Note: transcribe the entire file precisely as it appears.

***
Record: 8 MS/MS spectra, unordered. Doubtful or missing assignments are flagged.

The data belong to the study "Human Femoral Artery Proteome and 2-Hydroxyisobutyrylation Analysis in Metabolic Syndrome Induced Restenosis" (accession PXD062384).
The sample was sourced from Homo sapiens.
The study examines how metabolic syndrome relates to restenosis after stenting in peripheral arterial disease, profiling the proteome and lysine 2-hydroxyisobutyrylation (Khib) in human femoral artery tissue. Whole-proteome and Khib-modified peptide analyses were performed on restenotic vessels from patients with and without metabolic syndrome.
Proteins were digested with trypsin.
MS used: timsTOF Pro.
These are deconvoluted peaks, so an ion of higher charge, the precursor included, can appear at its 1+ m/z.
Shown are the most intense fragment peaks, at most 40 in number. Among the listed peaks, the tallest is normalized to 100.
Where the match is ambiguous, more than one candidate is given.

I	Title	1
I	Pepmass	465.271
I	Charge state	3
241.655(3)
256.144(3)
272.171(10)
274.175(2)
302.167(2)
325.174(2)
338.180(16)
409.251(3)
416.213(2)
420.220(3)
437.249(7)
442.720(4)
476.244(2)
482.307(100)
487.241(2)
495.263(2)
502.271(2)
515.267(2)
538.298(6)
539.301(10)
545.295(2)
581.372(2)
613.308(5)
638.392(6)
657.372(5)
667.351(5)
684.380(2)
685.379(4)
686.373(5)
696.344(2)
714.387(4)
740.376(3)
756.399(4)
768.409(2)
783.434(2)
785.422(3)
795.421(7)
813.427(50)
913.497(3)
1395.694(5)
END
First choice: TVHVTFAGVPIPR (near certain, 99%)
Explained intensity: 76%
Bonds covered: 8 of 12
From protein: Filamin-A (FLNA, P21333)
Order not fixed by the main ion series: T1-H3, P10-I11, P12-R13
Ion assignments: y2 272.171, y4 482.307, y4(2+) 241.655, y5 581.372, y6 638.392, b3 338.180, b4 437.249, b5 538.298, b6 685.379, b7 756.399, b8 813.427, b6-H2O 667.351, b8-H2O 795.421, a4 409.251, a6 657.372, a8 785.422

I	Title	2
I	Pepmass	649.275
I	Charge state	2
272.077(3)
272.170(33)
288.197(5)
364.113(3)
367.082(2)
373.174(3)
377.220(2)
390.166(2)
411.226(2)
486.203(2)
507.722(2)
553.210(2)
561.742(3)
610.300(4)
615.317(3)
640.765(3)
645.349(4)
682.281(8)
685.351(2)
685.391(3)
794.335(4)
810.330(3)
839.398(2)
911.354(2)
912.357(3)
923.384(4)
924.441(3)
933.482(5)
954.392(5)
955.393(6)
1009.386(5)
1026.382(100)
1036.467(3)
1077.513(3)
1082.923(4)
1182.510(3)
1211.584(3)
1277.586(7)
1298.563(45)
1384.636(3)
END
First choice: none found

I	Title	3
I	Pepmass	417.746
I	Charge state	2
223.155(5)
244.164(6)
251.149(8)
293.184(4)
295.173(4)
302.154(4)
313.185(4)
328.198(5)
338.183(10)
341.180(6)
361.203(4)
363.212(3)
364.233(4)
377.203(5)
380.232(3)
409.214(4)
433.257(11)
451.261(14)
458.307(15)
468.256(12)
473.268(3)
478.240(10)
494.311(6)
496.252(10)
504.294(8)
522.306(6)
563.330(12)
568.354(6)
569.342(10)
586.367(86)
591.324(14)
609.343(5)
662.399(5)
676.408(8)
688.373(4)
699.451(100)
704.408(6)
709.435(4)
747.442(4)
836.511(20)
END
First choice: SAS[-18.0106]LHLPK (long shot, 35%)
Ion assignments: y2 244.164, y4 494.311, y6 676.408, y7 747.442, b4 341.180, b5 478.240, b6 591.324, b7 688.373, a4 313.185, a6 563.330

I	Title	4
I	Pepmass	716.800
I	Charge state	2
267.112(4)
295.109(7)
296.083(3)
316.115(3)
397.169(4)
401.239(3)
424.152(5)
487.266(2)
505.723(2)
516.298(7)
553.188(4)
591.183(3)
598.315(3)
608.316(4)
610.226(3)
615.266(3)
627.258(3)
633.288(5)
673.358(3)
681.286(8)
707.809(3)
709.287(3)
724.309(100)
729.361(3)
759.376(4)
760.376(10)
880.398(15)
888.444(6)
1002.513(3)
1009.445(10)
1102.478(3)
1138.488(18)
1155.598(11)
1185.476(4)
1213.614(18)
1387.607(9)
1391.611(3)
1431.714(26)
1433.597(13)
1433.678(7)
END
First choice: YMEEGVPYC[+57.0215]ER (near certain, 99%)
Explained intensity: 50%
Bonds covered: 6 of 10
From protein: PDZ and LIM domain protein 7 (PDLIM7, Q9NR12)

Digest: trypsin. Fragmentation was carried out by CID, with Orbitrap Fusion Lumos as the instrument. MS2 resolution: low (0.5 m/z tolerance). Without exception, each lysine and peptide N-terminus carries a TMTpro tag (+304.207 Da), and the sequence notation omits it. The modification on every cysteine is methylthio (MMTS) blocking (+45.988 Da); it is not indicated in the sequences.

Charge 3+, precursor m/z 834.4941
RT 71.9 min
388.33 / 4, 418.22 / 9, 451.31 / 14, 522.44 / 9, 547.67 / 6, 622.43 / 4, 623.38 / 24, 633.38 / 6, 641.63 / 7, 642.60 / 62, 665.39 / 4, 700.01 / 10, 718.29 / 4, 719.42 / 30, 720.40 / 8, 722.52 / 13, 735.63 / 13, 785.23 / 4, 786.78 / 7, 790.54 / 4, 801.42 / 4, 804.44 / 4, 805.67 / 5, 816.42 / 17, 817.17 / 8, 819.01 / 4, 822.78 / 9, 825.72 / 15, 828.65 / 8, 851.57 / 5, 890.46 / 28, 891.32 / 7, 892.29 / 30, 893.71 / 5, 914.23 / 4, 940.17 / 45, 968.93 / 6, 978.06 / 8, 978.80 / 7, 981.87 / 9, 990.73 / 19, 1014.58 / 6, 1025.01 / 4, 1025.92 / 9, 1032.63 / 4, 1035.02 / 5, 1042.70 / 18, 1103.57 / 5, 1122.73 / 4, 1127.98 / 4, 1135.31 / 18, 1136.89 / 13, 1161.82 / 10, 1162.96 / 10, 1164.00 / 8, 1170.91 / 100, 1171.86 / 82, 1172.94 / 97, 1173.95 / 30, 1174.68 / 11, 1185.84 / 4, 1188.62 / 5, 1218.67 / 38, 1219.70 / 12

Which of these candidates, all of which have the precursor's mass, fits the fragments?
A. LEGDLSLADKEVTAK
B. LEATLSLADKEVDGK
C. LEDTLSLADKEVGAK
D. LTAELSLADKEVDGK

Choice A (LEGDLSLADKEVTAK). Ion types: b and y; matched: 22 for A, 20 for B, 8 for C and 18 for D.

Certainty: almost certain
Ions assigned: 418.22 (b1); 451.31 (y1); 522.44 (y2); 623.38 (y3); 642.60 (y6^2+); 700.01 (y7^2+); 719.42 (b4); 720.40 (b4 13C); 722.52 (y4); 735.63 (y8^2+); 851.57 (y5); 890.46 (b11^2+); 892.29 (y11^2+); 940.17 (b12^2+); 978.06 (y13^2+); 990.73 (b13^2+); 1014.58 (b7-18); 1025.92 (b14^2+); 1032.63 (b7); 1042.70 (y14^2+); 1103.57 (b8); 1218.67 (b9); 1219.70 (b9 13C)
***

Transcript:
Record: 8 MS/MS spectra, unordered. Doubtful or missing assignments are flagged.

The data belong to the study "Human Femoral Artery Proteome and 2-Hydroxyisobutyrylation Analysis in Metabolic Syndrome Induced Restenosis" (accession PXD062384).
The sample was sourced from Homo sapiens.
The study examines how metabolic syndrome relates to restenosis after stenting in peripheral arterial disease, profiling the proteome and lysine 2-hydroxyisobutyrylation (Khib) in human femoral artery tissue. Whole-proteome and Khib-modified peptide analyses were performed on restenotic vessels from patients with and without metabolic syndrome.
Proteins were digested with trypsin.
MS used: timsTOF Pro.
These are deconvoluted peaks, so an ion of higher charge, the precursor included, can appear at its 1+ m/z.
Shown are the most intense fragment peaks, at most 40 in number. Among the listed peaks, the tallest is normalized to 100.
Where the match is ambiguous, more than one candidate is given.

I	Title	1
I	Pepmass	465.271
I	Charge state	3
241.655(3)
256.144(3)
272.171(10)
274.175(2)
302.167(2)
325.174(2)
338.180(16)
409.251(3)
416.213(2)
420.220(3)
437.249(7)
442.720(4)
476.244(2)
482.307(100)
487.241(2)
495.263(2)
502.271(2)
515.267(2)
538.298(6)
539.301(10)
545.295(2)
581.372(2)
613.308(5)
638.392(6)
657.372(5)
667.351(5)
684.380(2)
685.379(4)
686.373(5)
696.344(2)
714.387(4)
740.376(3)
756.399(4)
768.409(2)
783.434(2)
785.422(3)
795.421(7)
813.427(50)
913.497(3)
1395.694(5)
END
First choice: TVHVTFAGVPIPR (near certain, 99%)
Explained intensity: 76%
Bonds covered: 8 of 12
From protein: Filamin-A (FLNA, P21333)
Order not fixed by the main ion series: T1-H3, P10-I11, P12-R13
Ion assignments: y2 272.171, y4 482.307, y4(2+) 241.655, y5 581.372, y6 638.392, b3 338.180, b4 437.249, b5 538.298, b6 685.379, b7 756.399, b8 813.427, b6-H2O 667.351, b8-H2O 795.421, a4 409.251, a6 657.372, a8 785.422

I	Title	2
I	Pepmass	649.275
I	Charge state	2
272.077(3)
272.170(33)
288.197(5)
364.113(3)
367.082(2)
373.174(3)
377.220(2)
390.166(2)
411.226(2)
486.203(2)
507.722(2)
553.210(2)
561.742(3)
610.300(4)
615.317(3)
640.765(3)
645.349(4)
682.281(8)
685.351(2)
685.391(3)
794.335(4)
810.330(3)
839.398(2)
911.354(2)
912.357(3)
923.384(4)
924.441(3)
933.482(5)
954.392(5)
955.393(6)
1009.386(5)
1026.382(100)
1036.467(3)
1077.513(3)
1082.923(4)
1182.510(3)
1211.584(3)
1277.586(7)
1298.563(45)
1384.636(3)
END
First choice: none found

I	Title	3
I	Pepmass	417.746
I	Charge state	2
223.155(5)
244.164(6)
251.149(8)
293.184(4)
295.173(4)
302.154(4)
313.185(4)
328.198(5)
338.183(10)
341.180(6)
361.203(4)
363.212(3)
364.233(4)
377.203(5)
380.232(3)
409.214(4)
433.257(11)
451.261(14)
458.307(15)
468.256(12)
473.268(3)
478.240(10)
494.311(6)
496.252(10)
504.294(8)
522.306(6)
563.330(12)
568.354(6)
569.342(10)
586.367(86)
591.324(14)
609.343(5)
662.399(5)
676.408(8)
688.373(4)
699.451(100)
704.408(6)
709.435(4)
747.442(4)
836.511(20)
END
First choice: SAS[-18.0106]LHLPK (long shot, 35%)
Ion assignments: y2 244.164, y4 494.311, y6 676.408, y7 747.442, b4 341.180, b5 478.240, b6 591.324, b7 688.373, a4 313.185, a6 563.330

I	Title	4
I	Pepmass	716.800
I	Charge state	2
267.112(4)
295.109(7)
296.083(3)
316.115(3)
397.169(4)
401.239(3)
424.152(5)
487.266(2)
505.723(2)
516.298(7)
553.188(4)
591.183(3)
598.315(3)
608.316(4)
610.226(3)
615.266(3)
627.258(3)
633.288(5)
673.358(3)
681.286(8)
707.809(3)
709.287(3)
724.309(100)
729.361(3)
759.376(4)
760.376(10)
880.398(15)
888.444(6)
1002.513(3)
1009.445(10)
1102.478(3)
1138.488(18)
1155.598(11)
1185.476(4)
1213.614(18)
1387.607(9)
1391.611(3)
1431.714(26)
1433.597(13)
1433.678(7)
END
First choice: YMEEGVPYC[+57.0215]ER (near certain, 99%)
Explained intensity: 50%
Bonds covered: 6 of 10
From protein: PDZ and LIM domain protein 7 (PDLIM7, Q9NR12)

Digest: trypsin. Fragmentation was carried out by CID, with Orbitrap Fusion Lumos as the instrument. MS2 resolution: low (0.5 m/z tolerance). Without exception, each lysine and peptide N-terminus carries a TMTpro tag (+304.207 Da), and the sequence notation omits it. The modification on every cysteine is methylthio (MMTS) blocking (+45.988 Da); it is not indicated in the sequences.

Charge 3+, precursor m/z 834.4941
RT 71.9 min
388.33 / 4, 418.22 / 9, 451.31 / 14, 522.44 / 9, 547.67 / 6, 622.43 / 4, 623.38 / 24, 633.38 / 6, 641.63 / 7, 642.60 / 62, 665.39 / 4, 700.01 / 10, 718.29 / 4, 719.42 / 30, 720.40 / 8, 722.52 / 13, 735.63 / 13, 785.23 / 4, 786.78 / 7, 790.54 / 4, 801.42 / 4, 804.44 / 4, 805.67 / 5, 816.42 / 17, 817.17 / 8, 819.01 / 4, 822.78 / 9, 825.72 / 15, 828.65 / 8, 851.57 / 5, 890.46 / 28, 891.32 / 7, 892.29 / 30, 893.71 / 5, 914.23 / 4, 940.17 / 45, 968.93 / 6, 978.06 / 8, 978.80 / 7, 981.87 / 9, 990.73 / 19, 1014.58 / 6, 1025.01 / 4, 1025.92 / 9, 1032.63 / 4, 1035.02 / 5, 1042.70 / 18, 1103.57 / 5, 1122.73 / 4, 1127.98 / 4, 1135.31 / 18, 1136.89 / 13, 1161.82 / 10, 1162.96 / 10, 1164.00 / 8, 1170.91 / 100, 1171.86 / 82, 1172.94 / 97, 1173.95 / 30, 1174.68 / 11, 1185.84 / 4, 1188.62 / 5, 1218.67 / 38, 1219.70 / 12

Which of these candidates, all of which have the precursor's mass, fits the fragments?
A. LEGDLSLADKEVTAK
B. LEATLSLADKEVDGK
C. LEDTLSLADKEVGAK
D. LTAELSLADKEVDGK

Choice A (LEGDLSLADKEVTAK). Ion types: b and y; matched: 22 for A, 20 for B, 8 for C and 18 for D.

Certainty: almost certain
Ions assigned: 418.22 (b1); 451.31 (y1); 522.44 (y2); 623.38 (y3); 642.60 (y6^2+); 700.01 (y7^2+); 719.42 (b4); 720.40 (b4 13C); 722.52 (y4); 735.63 (y8^2+); 851.57 (y5); 890.46 (b11^2+); 892.29 (y11^2+); 940.17 (b12^2+); 978.06 (y13^2+); 990.73 (b13^2+); 1014.58 (b7-18); 1025.92 (b14^2+); 1032.63 (b7); 1042.70 (y14^2+); 1103.57 (b8); 1218.67 (b9); 1219.70 (b9 13C)